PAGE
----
Five Favorite Films with A.O. Scott
The new co-host of At the Movies also talks about the show and print vs. TV.
A.O. Scott of the New York Times -- and now, At the Movies -- is one of America's best-known and most trusted film critics. Scott's tenure with the Times began in 2000; prior to that, he was a book critic for Newsday, and contributed to a number of other publications. Beginning in 2006, he filled in for Roger Ebert on At the Movies; on Sept. 5, he and the Chicago Tribune's Michael Phillips took over as the hosts of the show, replacing Ben Lyons and Ben Mankiewicz.
In an interview with Rotten Tomatoes, Scott shared some of his favorites (he particularly likes long movies and Italian films), and discussed the differences between appraising movies in print and on television, as well as what the new At the Movies has in store for audiences. (Be sure to check back next week, when we present Michael Phillips' Five Favorite Films.)
I would say number one is probably Fellini's La Dolce Vita, which I never get tired of. Even though parts of it are very grim and depressing, I think if there was a movie I would want to live in, it would be that. You know, if the world could be the Trevi Fountain in black and white, with Anita Ekberg holding a kitten on her head.
RT: As a newspaperman, don't you kind of live in that world?
[Laughs] It kind of is; that sort of mixture of romanticism and cynicism that Marcello has is very much a journalist's world view. And also the way he's thinking, "What I really am, deep down, is a poet or a philosopher, but I have to be in this vulgar world of paparazzi." The origin of the paparazzi is in that movie.
It's great to go back to, because whenever I remember it, I remember it a little bit out of order, and it seems like it's been slightly reshuffled or certain things come to the surface that I didn't notice before. Everything about it, too - the visuals, the setting. I am generally a sucker for Italian movies. If it's in Italian, I have trouble disliking it too much.
I would cheat and say the two Godfather movies, The Godfather part I and II, edited in whatever order; I like the way they were sort of edited together in a single movie, but I also like them as they were released separately. And I think that that, for me, is the pinnacle of movies as a popular art form in America. It's like a great novel, but it's a super entertaining movie. It's always funny to think that that was -- you know, if you talk to Francis Ford Coppola, that was sort of his commercial movie that he got hired to make, and that was the one he did to make a lot of money. I have nothing original to say about it, but again, a movie that I cannot imagine ever getting tired of watching. When you come across it on TV, you stop and suddenly two hours have gone by, and you're still with it. If you think about it, the performances in that... Everyone in that movie, just about, is as good as they ever were.
RT: So in general, do you like long movies?
Generally yes. I've been accused sometimes of having a kind of "the longer, the better" [attitude]. [A while back] I wrote a piece on the restored Berlin Alexanderplatz, and that was just a few months after Jacques Rivette's legendary Out 1, which is 13 hours long. [laughs] There was a cut-down version of Out 1 that was five and a half hours, but I think 13 hours is the full length, and they screened it at the Museum of the Moving Pictures here in New York, and they did press screenings over three days. And by the end it was kind of like we had been POWs together, who maybe didn't know each other or didn't like each other before, but were huddled, sharing food, and making these kinds of inside jokes. Yes, I do like long movies. I mean, I kind of like that feeling of getting absorbed and completely entering into the movie's reality. But I don't think I only like long movies.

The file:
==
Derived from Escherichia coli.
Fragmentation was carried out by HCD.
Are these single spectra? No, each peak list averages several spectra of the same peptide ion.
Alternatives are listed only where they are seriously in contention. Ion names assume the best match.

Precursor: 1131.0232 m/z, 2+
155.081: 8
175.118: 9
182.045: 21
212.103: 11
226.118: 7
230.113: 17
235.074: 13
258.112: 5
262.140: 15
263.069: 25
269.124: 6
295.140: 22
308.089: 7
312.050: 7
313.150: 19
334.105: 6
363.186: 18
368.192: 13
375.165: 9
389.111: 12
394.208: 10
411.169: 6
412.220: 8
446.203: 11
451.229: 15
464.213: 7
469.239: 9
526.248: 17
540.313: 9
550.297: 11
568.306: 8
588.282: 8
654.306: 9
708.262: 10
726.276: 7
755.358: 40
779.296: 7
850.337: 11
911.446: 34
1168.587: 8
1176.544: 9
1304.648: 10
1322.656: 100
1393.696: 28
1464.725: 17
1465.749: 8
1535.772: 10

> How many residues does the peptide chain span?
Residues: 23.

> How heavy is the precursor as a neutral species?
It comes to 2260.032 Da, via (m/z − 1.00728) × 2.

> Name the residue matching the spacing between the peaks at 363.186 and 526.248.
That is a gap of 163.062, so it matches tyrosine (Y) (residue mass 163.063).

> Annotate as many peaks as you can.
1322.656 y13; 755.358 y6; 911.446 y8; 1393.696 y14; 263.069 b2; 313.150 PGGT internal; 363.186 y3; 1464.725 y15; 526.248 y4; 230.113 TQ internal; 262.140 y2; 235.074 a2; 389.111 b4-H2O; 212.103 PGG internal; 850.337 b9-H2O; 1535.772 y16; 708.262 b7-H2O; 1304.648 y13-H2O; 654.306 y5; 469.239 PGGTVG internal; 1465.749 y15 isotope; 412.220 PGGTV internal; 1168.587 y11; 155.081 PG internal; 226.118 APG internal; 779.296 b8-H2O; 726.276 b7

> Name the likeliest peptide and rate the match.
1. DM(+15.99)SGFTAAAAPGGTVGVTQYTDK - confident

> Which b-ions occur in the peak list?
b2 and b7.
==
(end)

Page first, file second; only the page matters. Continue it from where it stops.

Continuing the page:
I guess I would say, again, to choose among a lot of different ones, I love Sullivan's Travels. I love a lot of Preston Sturges movies. It's a movie about movies, and I just think it's just so funny. I love it. The first five minutes of the movie are among the funniest five minutes ever. Like when he's in the studio boss's office; it's the fastest dialogue. [laughs] How they managed to do that scene, it's just flying.
There's always an Altman movie on the list. Currently I think it's probably McCabe and Mrs. Miller. I love westerns; there are actually a lot of westerns I could add. A sort of deconstructed western. Altman's one of my favorite directors and someone even whose lesser work I find really fascinating and had an intelligence about filmmaking and also about human behavior that's kind of unmatched.
Next, Scott talks about the differences between being a critic in print and on TV, as well as what the new At the Movies will be like.
In the number five position, I would -- again, choosing among many possible candidates -- I think I would put The Man Who Shot Liberty Valance. There are John Ford westerns that are more picturesque, that are more sweeping, but that's a movie that distills an idea of history and depicts -- granted, in a kind of mythologizing way, but in a very astute and complicated way -- the process of historical change in the American West. That movie is just fascinating to me, and it has sort of a dissertation's worth of ideas in it, but they're so well embedded and dramatized, and the performances are so interesting. Jimmy Stewart, to me, is such an interesting and in some ways misunderstood actor, because when you see him, he's so angry so much of the time. In Winchester '73 and even in It's A Wonderful Life. When he comes back to the house in that movie, he says, "Why do we have all these kids anyway?" and he's just furious.